|Welcome to our tour of Normandy, France. Mont Saint-Michel glows like a beacon on the edge of the sea. Photo: WikiMedia.org.|
Renowned for that fateful day when the Allied Troops landed on D-Day during World War II, the coast of Normandy indeed offers solemn journeys to those wanting to pay their respects but don't miss out on its cultural enrichment inland where you'll discover its art and architecture and scrumptious Camembert, fresh produce and those wild mushrooms for which this region is known for! Just a few hours from Paris, Normandy offers a world of opportunities of discovery from Omaha Beach and Mont Saint-Michele to Bayeux and Rouen. Join me on tour through some of the best places to visit in this one-time land of the Vikings and the Normans on the northern coast of France.
|Rising from the tidal flats in Normandy, Mont Saint-Michel appears to float in the mist on the horizon. Photo: WikiMedia.org.|
Rising from the tidal flats off the coast of Normandy, Mont Saint-Michel stands as a beacon on the horizon and evokes awe at first sight of this magnificent monument floating on the sea! Steeped in history dating back more than 1,200 years, this island abbey was first consecrated in 706 and dedicated to Saint Michael, who according to legend, spoke to the Bishop Aubert of Avaranches and told him to "Build here and build high," his monastery upon this craggy islet known then as Mont Tombe. Actually you can see the Archangel Saint Michael himself towering 560 feet above the England Channel from his lofty perch atop the abbey's spire!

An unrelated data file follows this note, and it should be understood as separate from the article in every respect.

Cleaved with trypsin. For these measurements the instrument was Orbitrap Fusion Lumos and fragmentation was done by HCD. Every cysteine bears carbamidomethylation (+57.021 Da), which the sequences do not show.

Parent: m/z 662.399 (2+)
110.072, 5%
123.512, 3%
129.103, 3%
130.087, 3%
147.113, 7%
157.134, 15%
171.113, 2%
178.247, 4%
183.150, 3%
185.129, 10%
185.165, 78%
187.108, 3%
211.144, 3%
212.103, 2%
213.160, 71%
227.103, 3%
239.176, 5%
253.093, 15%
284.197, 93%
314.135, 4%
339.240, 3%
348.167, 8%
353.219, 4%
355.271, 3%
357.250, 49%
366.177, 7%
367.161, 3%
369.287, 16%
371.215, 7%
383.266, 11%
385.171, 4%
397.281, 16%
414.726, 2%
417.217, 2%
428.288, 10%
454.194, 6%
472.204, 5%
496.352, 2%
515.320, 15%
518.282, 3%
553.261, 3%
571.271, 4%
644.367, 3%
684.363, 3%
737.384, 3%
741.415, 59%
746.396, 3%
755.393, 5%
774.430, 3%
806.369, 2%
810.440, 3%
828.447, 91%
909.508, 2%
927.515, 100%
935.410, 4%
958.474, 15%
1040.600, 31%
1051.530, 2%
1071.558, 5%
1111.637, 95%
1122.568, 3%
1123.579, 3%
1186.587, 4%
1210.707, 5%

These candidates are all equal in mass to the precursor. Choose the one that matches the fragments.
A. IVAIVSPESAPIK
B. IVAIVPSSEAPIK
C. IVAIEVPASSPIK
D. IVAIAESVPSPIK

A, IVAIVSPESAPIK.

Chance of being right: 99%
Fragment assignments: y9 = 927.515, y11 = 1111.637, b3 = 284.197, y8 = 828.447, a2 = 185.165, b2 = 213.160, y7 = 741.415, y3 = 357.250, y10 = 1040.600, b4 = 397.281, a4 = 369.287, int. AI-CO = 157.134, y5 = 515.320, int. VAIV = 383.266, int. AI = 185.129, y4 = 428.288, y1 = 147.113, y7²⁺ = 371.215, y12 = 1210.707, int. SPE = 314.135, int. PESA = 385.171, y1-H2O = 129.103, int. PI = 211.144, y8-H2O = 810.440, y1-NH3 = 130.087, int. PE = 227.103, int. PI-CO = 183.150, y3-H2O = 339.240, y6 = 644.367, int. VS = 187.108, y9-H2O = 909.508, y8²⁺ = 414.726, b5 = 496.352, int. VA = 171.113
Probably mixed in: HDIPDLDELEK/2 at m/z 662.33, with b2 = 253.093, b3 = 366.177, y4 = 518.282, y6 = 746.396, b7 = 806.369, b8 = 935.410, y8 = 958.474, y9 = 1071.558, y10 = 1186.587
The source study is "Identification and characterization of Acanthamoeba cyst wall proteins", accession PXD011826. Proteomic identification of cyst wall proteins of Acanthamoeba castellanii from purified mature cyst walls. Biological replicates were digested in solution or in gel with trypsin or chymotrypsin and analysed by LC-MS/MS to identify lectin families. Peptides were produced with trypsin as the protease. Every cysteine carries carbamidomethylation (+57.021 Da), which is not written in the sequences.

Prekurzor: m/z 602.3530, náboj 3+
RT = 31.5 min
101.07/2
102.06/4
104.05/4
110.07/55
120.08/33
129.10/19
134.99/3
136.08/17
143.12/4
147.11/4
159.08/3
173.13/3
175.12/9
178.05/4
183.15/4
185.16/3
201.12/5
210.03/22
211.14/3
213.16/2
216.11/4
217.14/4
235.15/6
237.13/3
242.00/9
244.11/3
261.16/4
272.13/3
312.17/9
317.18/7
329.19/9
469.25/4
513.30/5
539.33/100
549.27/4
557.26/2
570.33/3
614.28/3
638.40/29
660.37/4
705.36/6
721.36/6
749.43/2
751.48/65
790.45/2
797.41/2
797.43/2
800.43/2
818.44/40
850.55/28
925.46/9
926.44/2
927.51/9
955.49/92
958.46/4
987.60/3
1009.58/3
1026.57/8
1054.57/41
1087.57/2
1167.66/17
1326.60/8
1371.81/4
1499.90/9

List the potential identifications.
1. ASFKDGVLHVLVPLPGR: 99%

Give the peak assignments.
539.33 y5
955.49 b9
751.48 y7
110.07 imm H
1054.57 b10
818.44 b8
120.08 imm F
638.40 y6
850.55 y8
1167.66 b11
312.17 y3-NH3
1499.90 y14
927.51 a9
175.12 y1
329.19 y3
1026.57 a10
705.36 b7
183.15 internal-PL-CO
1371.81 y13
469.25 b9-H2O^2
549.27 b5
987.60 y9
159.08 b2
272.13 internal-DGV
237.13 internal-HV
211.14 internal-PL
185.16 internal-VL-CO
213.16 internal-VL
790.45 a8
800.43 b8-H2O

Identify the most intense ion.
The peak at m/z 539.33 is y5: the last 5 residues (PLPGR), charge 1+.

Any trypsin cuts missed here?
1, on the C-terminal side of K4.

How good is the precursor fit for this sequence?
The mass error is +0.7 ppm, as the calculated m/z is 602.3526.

Steeped in history dating back to eighth century, Mont Saint-Michel is the culmination of 1,000 years of construction that would ultimately bring these monks closer to God and Heaven. Starting out as a pre-Romanesque church established before the end of the first millennium, each successive century brought with it expansion and grandeur that continued through the 1800s. Even today, renovation continues to ensure that Mont Saint-Michel stands for another 1,000 years!
|Mont Saint-Michel and its medieval village in Normandy, France. Photo: WikiMedia.org.|
Looking back through the centuries, we arrive in the 11th where we see the Romanesque Abbey church and the first of the monastery edifices set upon pre-existing crypts at the northern side of the rocky islet. Additional monastery buildings on the western and southern side were constructed in the 12th century by Robert de Thorigny and it was the King of France, Philippe August, who funded the 13th-century Gothic additions known as the "Merveille" which included the cloisters, crypts and other two to three-story monastery buildings. Also during this time, the village at the base began to flourish. Due to the onslaught of wartime, military fortifications were erected in the 14th century to guard the mount during the Hundred Years War. During the 15th century, a new Gothic chancel replaced its Romanesque predecessor and other refinements continued through to the 18th century including living quarters on the south side of the mount. Quite a long period of development but the end result continues to astonish to this day!
During the French Revolution, the abbey served as a prison until Victor Hugo who strongly opposed the abbey's use in this manner, led a campaign to restore the edifice to its former glory. It was declared a historic monument in 1874 and added to the UNESCO World Heritage list in 1979.
|Storied half-timbered architecture lines the streets in the medieval village at the base of Mont Saint-Michel. Photo: WikiMedia.org.|
Tours will lead you through the imposing Église Abbatiale, the Romanesque / Gothic abbey perched atop of Mont Saint-Michel; the 13th-century Merveille, a series of rooms and passages built by King Philippe as I mentioned above, the Escalier de Dentelle or Lace Stairway; and the pre-Roman edifice Chapelle de Notre Dame sous Terre or Underground Chapel of Our Lady.
Today, Mont Saint-Michel is connected to mainland France by a bridge however, the causeway closed in April 2012 and access from the mainland is by shuttle or walking only. A major project is underway to dredge the bay and build a bridge thus allowing water to once again flow freely around Mont Saint-Michel. Access will be by shuttle from the mainland when the project is completed in 2014/2015.